The first robotic kidney transplantation in Korea: a case report
Kim HJ, Yang SJ, Jeong W, Lee J, Na JC, Han WK, and Huh KH. The first robotic kidney transplantation in Korea: a case report. Korean J Transplant 2022; 36(1):61-66.
Korean J Transplant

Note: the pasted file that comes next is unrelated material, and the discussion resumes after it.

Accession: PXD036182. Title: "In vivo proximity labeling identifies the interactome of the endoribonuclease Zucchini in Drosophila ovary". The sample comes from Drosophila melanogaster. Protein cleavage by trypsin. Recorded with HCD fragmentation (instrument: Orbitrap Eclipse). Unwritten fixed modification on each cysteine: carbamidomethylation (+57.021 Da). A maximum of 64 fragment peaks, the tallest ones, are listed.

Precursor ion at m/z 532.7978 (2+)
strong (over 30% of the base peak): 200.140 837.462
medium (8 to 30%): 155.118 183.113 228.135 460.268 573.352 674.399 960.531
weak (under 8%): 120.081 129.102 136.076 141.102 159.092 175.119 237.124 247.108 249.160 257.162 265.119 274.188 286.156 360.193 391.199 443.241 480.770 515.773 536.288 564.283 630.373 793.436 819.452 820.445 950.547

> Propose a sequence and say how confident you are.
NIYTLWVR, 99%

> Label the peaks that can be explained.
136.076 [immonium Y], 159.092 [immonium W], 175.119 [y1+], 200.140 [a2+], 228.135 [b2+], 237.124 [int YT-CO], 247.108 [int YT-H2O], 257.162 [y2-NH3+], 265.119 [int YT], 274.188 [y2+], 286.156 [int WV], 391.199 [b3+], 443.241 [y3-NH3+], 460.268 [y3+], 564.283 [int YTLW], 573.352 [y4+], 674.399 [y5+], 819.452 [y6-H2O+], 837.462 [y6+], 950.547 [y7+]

Minimally invasive surgery reduces perioperative pain and morbidity, facilitating rapid recovery. However, the field of kidney transplantation has lagged in this regard, its customary open surgical techniques going nearly unchanged until recently. Robotic kidney transplantation (RKT) is a novel and welcomed innovation yielding good surgical outcomes. In Korea, the first RKT performed (November 2019) involved a 30-year-old man (body mass index, 22 kg/m2) with end-stage hypertensive nephrosclerosis. A left donor kidney from his 28-year-old sister was successfully transplanted using the daVinci Robotic Surgical System. Transperitoneal regional hypothermia (Vattikuti Urology Institute-Medanta technique) was also implemented across the main periumbilical incision (up to 6 cm). Total operative time was 260 minutes (cold ischemia, 34 minutes; rewarming, 54 minutes), with 50 mL of blood loss. There was immediate graft function, unencumbered by surgical complications (e.g., postoperative bleeding, leakage, or lymphocele). The patient was discharged on postoperative day 8, with serum creatinine at 1.27 mg/dL. RKT with regional hypothermia may be a viable, minimally invasive intervention that is safe and effective in select patients, showing good surgical results.